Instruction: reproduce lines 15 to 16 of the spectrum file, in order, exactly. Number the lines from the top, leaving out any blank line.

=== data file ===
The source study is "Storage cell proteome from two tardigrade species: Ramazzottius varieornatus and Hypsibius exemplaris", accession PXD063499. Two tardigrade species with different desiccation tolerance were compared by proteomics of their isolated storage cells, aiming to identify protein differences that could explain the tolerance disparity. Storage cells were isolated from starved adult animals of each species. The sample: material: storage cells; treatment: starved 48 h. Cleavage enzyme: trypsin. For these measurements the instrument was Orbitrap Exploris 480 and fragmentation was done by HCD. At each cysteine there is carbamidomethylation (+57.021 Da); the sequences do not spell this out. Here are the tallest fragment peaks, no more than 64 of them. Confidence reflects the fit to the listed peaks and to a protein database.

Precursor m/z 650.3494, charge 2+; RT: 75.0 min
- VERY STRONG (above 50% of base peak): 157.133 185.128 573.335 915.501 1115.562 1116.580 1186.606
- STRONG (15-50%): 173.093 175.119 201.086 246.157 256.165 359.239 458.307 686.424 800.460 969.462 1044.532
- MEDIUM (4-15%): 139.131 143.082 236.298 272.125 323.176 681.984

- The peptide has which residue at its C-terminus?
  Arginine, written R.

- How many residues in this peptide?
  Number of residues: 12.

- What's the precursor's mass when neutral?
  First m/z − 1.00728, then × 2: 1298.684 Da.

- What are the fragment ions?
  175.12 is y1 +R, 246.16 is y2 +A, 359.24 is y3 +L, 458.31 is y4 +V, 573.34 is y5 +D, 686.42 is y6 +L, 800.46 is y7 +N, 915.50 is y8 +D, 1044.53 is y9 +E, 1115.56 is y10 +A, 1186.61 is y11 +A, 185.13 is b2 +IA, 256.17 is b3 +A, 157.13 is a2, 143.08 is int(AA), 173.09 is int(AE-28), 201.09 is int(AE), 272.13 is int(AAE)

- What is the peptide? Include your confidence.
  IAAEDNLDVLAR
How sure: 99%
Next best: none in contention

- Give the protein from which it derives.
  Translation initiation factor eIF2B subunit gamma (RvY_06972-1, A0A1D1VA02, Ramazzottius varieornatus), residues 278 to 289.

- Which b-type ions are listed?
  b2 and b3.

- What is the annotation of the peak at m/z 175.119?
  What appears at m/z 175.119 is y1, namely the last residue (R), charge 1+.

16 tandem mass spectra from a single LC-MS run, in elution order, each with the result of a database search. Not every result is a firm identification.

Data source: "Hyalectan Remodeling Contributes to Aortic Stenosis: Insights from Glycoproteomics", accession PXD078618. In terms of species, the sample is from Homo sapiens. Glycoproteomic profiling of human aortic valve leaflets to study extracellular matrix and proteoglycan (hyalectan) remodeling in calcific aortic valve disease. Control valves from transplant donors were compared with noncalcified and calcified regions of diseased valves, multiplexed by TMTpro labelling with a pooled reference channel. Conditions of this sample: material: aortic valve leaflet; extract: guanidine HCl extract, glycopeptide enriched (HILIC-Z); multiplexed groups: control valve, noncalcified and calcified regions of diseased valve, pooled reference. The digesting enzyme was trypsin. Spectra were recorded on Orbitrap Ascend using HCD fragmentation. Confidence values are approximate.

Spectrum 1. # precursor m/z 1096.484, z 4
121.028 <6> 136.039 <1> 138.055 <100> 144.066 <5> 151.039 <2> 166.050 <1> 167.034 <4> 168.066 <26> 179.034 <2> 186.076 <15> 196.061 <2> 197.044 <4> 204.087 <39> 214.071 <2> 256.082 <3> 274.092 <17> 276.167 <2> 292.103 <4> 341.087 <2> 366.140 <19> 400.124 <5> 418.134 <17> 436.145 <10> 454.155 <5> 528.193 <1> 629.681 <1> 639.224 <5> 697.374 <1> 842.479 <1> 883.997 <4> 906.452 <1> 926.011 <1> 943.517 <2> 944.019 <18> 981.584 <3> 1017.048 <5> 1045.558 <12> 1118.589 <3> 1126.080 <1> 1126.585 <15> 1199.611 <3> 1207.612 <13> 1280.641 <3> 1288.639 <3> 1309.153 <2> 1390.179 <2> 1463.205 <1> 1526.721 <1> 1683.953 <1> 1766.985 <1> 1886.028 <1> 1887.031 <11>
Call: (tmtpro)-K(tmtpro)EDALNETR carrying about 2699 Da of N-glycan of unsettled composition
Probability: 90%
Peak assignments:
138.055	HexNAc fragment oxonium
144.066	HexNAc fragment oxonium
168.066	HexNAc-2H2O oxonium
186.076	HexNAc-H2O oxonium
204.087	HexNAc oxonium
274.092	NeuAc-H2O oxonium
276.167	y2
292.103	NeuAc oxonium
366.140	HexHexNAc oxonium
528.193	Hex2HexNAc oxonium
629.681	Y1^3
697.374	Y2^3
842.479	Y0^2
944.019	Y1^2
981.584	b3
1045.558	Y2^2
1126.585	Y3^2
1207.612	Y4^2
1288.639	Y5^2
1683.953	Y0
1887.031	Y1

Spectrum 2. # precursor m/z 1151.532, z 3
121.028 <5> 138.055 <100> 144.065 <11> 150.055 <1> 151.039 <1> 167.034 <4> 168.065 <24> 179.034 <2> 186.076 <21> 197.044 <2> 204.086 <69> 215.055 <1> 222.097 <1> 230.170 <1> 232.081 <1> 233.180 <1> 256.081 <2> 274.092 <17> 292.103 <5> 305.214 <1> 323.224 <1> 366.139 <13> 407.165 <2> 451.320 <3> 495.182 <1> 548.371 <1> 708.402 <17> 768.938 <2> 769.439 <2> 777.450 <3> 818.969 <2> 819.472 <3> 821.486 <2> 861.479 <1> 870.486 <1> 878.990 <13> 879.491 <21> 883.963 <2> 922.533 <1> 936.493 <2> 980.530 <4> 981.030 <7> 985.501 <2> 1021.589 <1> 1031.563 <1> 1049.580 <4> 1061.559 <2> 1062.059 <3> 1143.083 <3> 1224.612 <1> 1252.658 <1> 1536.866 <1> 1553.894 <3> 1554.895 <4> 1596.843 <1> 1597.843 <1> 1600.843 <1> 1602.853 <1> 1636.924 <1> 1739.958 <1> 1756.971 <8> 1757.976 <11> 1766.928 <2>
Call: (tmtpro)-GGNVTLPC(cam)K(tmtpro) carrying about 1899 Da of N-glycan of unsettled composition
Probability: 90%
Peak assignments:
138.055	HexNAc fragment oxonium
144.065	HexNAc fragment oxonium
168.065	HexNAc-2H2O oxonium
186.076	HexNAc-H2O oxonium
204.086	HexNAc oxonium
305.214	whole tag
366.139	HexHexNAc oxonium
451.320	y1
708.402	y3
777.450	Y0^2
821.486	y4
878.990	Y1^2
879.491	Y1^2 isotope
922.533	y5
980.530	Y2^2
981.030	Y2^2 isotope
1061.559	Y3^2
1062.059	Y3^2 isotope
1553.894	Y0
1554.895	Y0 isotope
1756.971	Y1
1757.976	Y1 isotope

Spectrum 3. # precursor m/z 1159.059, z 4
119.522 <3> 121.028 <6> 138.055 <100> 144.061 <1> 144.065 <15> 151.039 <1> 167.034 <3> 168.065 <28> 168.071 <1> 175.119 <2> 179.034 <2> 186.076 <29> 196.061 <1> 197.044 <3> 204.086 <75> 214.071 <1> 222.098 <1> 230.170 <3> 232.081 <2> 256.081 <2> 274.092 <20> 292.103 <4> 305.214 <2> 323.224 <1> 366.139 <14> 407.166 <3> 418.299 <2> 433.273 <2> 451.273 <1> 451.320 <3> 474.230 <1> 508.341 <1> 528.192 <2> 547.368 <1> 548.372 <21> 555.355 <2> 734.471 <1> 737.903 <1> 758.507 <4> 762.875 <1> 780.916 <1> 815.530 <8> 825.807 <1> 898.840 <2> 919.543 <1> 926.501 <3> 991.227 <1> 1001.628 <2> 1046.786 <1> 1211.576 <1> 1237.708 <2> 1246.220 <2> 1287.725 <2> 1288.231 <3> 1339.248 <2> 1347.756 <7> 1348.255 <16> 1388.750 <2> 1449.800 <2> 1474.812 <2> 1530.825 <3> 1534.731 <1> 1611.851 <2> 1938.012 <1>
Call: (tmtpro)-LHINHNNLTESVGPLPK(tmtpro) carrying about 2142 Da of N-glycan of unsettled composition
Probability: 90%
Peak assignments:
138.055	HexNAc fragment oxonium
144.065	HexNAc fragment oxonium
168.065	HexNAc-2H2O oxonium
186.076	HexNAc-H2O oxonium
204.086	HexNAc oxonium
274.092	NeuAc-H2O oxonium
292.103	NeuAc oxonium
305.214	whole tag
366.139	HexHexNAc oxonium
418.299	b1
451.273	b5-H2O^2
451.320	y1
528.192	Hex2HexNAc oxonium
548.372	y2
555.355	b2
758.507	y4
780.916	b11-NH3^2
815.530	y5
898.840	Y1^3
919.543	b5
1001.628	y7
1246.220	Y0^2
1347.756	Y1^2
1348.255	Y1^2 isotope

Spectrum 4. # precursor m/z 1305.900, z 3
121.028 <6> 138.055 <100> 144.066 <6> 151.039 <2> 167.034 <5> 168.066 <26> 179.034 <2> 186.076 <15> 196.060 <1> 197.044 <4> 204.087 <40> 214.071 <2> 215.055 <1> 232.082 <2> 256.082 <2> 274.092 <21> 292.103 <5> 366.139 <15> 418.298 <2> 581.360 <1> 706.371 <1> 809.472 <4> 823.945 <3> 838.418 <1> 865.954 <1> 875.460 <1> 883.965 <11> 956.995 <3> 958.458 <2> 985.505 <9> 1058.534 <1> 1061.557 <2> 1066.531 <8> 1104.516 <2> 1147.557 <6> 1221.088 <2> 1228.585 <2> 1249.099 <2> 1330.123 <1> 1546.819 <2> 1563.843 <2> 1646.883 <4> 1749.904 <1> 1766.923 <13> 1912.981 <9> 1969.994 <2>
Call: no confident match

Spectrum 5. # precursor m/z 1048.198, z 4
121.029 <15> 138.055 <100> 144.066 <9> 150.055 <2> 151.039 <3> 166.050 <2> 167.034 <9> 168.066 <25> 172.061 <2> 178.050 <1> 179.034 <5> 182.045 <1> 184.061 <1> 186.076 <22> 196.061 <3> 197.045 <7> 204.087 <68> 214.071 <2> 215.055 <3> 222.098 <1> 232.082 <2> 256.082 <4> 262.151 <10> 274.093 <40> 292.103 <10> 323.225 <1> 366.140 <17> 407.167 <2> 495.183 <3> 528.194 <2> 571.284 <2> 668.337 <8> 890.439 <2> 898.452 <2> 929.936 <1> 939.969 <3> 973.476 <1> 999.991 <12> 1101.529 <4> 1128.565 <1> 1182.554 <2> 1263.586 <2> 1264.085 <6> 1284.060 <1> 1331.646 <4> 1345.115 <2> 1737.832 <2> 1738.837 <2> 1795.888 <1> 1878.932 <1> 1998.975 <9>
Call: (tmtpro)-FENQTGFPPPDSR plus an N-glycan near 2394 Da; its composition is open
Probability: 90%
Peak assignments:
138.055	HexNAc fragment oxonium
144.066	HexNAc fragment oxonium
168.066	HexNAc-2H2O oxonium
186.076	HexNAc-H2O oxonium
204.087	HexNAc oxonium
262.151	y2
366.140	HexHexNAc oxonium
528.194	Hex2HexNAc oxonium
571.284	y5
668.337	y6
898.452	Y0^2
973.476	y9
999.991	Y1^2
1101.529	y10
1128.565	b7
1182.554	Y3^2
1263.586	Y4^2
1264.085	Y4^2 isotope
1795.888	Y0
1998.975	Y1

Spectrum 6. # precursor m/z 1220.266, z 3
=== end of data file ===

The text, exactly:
  IAAEDNLDVLAR
How sure: 99%